AMD and Intel’s rivalry dates back to the birth of the microchip industry. AMD was always a smaller firm, despite its aggressive growth.
Still, since Lisa Su took the reins at AMD in 2014, the company’s stock has rebounded from penny-stock status and produced returns of almost 30 times during her tenure. Meanwhile, Intel’s stock languished for many years. Still, Intel appears to be staging a comeback of its own in recent months, raising the debate about whether it’s time to consider Intel or if AMD stock is still the superior investment.
The case for AMD
Meanwhile, when Su took the reins of AMD, the PC market was in steep decline. Many investors had given up on AMD because of its stock price, which was trading at less than $5 per share.
Su, on the other hand, shifted AMD’s attention to high-performance computing. She also devised a strategy for catching up to Nvidia and surpassing Intel. As a consequence, AMD has challenged Nvidia in several markets and will release its first 7nm processor in 2019, which Intel has yet to accomplish.
Today, AMD’s enterprise, semi-custom and embedded sector is its growth engine. This includes EPYC processors, server businesses, and gaming console microchips. The computing and graphics segment includes the Radeon and Ryzen GPUs, desktop and notebook CPUs, as well as data center chips. AMD has also acquired a segment focused on the supercomputer market after completing the Xilinx takeover.
The company has enjoyed significant growth in recent years, which is highly unusual for the sector. AMD’s overall profit rose from $532 million to $879 million between 2013 and 2016, an increase of 64%. Revenue was up 7% year over year in Q1. The EESC segment generated 88 percent more revenue. A 33% boost in computing and graphics drove this figure.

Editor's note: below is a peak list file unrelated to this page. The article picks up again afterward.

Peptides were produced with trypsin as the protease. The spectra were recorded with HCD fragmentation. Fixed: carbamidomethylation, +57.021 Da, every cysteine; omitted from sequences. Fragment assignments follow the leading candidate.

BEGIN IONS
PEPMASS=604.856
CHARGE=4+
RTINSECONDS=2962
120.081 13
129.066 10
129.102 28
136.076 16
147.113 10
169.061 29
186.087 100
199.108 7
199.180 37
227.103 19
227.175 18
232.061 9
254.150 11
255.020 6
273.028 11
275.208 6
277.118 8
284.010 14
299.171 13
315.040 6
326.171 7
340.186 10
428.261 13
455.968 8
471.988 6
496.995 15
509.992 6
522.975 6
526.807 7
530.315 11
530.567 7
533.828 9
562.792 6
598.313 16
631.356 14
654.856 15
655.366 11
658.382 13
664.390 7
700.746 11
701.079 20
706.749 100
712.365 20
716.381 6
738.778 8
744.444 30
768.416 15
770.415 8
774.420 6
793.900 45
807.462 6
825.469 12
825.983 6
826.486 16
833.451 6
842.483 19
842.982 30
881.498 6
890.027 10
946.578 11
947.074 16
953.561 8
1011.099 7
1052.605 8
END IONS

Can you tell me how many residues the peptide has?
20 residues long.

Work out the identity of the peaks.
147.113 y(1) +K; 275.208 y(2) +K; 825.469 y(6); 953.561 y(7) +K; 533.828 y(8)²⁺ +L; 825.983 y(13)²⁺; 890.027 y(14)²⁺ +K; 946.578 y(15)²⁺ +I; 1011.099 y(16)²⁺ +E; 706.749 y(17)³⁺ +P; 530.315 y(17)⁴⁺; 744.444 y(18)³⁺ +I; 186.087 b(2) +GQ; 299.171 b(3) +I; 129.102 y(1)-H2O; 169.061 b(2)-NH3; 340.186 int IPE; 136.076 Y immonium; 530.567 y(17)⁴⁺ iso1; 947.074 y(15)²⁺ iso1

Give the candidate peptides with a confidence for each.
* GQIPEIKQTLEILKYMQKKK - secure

Non-GAAP earnings increased by 148% to almost $1.6 billion during the three months, as the firm kept expenses growth below 44%. This increase should continue as the company expects around $26.3 billion in earnings for 2022, 60% more than 2021.
Unfortunately, these hikes have done nothing to prevent AMD stock from declining 40% from its 52-week high. However, the decrease in value helped reduce the P/E ratio to 39, which is far under Nvidia’s 53 P/E ratio. Many investors may regard AMD stock a buy right now when comparing that valuation to revenue growth.
The Intel comeback plan
Intel has been a pioneer in the computer industry for decades, but it has faced management upheaval and the loss of its tech edge. TSMC’s takeover of AMD caused such a stir that Intel began outsourcing production to Taiwan Semiconductor Manufacturing (TSM -0.16%), better known as TSMC.
However, the firm’s strategy changed when the present CEO took over in February 2021. He established Intel Foundry Services, making it a challenge to TSMC and Samsung. To back this business, he has started an aggressive capacity buildup plan that will invest $40 billion in the United States and 80 billion euros in Europe.
Intel CTO Drew Cherry has stated that Brad Linder will continue to be in charge of product development. Although he is currently working on 7nm chips, Intel’s CEO Bob Swan wants to reclaim the technical lead for the company. He aims to produce 7nm chips by 2023 and surpassing TSMC by late 2024. nonetheless, chip creation cycles generally take three to five years. As a result, before investors know if it will succeed in meeting its objectives, Intel has a lot to prove.
Furthermore, such goals might put additional strain on Intel’s struggling finances. Revenue was $18.4 billion in Q1 2022, which is down 7% from the previous year. It also reported non-GAAP net income of $3.6 billion, 35% less than last year’s figure. Profits took a beating as costs rose and earnings fell dramatically short of expectations.
Additionally, since 2022 revenue forecasts of $76 billion imply just a 1% increase in coming years, it will not come as a surprise to investors that the stock price dropped by more than 20% during the last year.
However, Intel’s P/E ratio has fallen to eight, the lowest of the big companies, as a result of these circumstances. If Intel can achieve most of its objectives, it appears poised for a resurgence.
So, Intel or AMD?
AMD appears to be the superior choice right now, owing to current market conditions. AMD is undoubtedly more expensive than Intel, but unlike Intel, it has a lot of potential to boost its prices further.
Still, investors should keep this discussion in mind in the future. Chip development cycles are considerably longer than Gelsinger’s 15-month tenure as Intel CEO, so his approach has yet to be determined. However, if Intel can demonstrate that it is hitting revenue and technological targets, it just might become the semiconductor stock of choice.